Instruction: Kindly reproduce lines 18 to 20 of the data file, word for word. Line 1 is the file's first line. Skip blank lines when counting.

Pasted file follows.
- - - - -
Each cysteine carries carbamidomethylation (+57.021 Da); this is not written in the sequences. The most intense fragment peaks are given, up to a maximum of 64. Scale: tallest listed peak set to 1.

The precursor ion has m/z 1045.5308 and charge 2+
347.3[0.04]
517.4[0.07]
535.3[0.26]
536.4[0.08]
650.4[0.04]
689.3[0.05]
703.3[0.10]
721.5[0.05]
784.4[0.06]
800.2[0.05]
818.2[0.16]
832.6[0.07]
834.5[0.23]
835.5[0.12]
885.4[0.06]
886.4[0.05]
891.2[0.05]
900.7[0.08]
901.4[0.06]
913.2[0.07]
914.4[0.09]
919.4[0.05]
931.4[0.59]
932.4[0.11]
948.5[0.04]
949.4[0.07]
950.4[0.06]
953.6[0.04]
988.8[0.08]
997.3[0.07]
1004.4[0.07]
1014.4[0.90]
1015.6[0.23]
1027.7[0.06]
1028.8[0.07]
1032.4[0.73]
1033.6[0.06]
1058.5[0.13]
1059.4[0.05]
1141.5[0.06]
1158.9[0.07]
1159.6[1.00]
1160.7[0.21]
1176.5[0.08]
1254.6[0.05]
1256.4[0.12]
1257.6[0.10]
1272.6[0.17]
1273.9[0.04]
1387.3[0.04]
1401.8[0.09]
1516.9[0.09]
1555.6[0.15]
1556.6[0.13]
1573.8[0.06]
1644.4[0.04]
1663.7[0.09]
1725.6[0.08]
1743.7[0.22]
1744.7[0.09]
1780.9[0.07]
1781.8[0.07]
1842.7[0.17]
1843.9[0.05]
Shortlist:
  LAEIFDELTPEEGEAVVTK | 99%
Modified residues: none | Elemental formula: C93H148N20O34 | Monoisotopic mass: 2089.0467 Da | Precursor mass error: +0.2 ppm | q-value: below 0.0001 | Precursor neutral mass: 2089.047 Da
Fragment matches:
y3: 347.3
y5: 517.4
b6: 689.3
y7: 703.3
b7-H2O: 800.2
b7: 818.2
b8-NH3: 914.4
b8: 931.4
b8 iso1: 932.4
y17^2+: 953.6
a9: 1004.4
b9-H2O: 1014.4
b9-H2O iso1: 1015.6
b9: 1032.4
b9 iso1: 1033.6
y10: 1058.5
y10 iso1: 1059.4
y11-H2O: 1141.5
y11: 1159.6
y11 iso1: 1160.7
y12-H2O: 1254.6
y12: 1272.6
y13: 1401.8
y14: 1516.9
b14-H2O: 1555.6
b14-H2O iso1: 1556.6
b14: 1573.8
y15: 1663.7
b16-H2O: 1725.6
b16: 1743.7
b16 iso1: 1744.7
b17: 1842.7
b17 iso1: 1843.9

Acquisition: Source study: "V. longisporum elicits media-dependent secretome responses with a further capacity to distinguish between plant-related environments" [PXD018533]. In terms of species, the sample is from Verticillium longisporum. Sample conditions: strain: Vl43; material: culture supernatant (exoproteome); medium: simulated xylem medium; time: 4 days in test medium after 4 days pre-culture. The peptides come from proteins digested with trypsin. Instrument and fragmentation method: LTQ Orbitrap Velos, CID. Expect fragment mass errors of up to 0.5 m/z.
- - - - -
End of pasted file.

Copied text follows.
886.4[0.05]
891.2[0.05]
900.7[0.08]